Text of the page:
The ‘Odisha Samaj’ (community) in Dubai literally brought the fragrance and colors of home to UAE and resurrected a mini-India on 15 April 2011. The function was possible due to the efforts of a dedicated group of organizers and participants. These are schoolchildren studying in a competitive environment, participants and organizers excelling in their demanding professional fields. They stole moments from their busy lives, churned out an impressive program that held viewers captive and left them hankering for more. The program was bejeweled with a scintillating line of group, and individual performances. The program was initiated by an inaugural group song and an Odisha classical dance recital, where Lord Jagganath was paid homage. Various individuals’ songs, group dances showcasing the various folk and classical forms of Indian culture, followed.
The most endearing element of the program was the fancy dress competition for children. Earlier, a painting competition for different age groups of children had been arranged, where the central theme was Indian culture. The winning entries were honored with prizes during the program. Odisha Samaj (community) is a small start to an exemplary vision of keeping alive the Indianness in the minds and hearts of children who never had an opportunity to experience their homeland. No matter how far from home one is the heart always yearns for its roots. The mundane irritations and ordinary memories become the most cherished. The daily doses of power-cuts, sweaty and hot evenings equipped with newspaper-fans in dark ritualistic family gathering, antaksharis, word power games, etc.
Even the most errant, irksome memories are adorned in a citadel of nostalgia. Homing pigeons find their way back home from the odor carried by the wind. Salmons, thousands of miles away from home, are guided by an internal magnet back to their dwellings. Nature has designed each of these animals to find their way back home. Humans are devoid of such natural directors, perhaps because their survival is not hinged on it. Their intelligence enables them to adapt to all environment. Yet for people residing away from their homeland the thirst for their roots is real and acute.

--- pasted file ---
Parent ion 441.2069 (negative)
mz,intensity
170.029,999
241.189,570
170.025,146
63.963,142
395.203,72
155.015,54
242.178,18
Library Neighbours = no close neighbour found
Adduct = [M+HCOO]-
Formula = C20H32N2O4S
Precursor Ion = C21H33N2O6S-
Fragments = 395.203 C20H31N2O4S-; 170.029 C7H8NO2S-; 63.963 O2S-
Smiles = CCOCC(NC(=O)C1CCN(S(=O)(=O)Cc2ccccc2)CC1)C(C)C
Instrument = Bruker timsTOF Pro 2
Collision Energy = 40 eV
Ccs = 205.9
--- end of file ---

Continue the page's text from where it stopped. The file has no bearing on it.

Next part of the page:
The estimated Indian population in the United Arab Emirates (UAE) as of 2009 census is two million. This constitutes about 35% of the total population of six million. Ironically, the local Arab population is a mere 20% of the total population of the UAE. Abu Dhabi, Sharjah and Dubai are the cities where a majority of the Indians resides. If numbers were a determinant of power, Indians can literally rule the country. Indians, however, have traditionally enjoyed an amicable and cordial relationship with the UAE. Certain incidences of ill-treatment of immigrant Indian laborers in the recent years have brewed up discord in the relationship between the two countries. Indians like other expatriates prosper and enjoy the employment opportunities in many other sectors like construction, real estate, petroleum, transport as well as in entrepreneurship and professional services.
The proximity to homeland, convenience, security, infrastructure, and comfort attracts Indians to UAE like bees to honey. Being in UAE is like being in a comfortable, secure and modern India- A pseudo-home land, devoid of the concomitant headaches that are part of a resident Indian’s life. The UAE is also a relatively lenient nation that offers opportunity, for cultural/religious expression and freedom. India club, Goan Association, Keralite association, temples, churches, Indian schools, and an enviable line up of Indian restaurants and food joints are testimony, to the fact that Indians are allowed to be Indians in UAE. It is, however, not Utopia and there are certain limitations and restrictions like non-Muslims are not allowed to proselytize their religion publicly.
Three years back when I was to embark on my journey to UAE a Muslim country I did have certain reservations. This was triggered by a seemingly innocuous statement by a friend. When she had come to wish us a safe journey, I had invited her to visit us sometime in UAE. She had blunted out promptly “Oh! I’m sorry, but I cannot visit a conservative Mohammedian country.” I do not know what had elicited the reaction, but it stayed with me for a long time. I am happy that now, having lived here for 3 years, I feel a little sorry for her complacency. We celebrate Holi, Diwali, Easter, Id and Ramadan with as much élan as any Indian Muslim, Hindu or Christian would have. The only difference is that we have friends who are Muslim, Hindu and Christian and not necessarily only from India. Employment opportunity, financial constraints or comfort of living and a myriad of other reasons brings us far from home. We survive the homesickness by recreating a semblance of home, perhaps a more tolerant and accommodative home.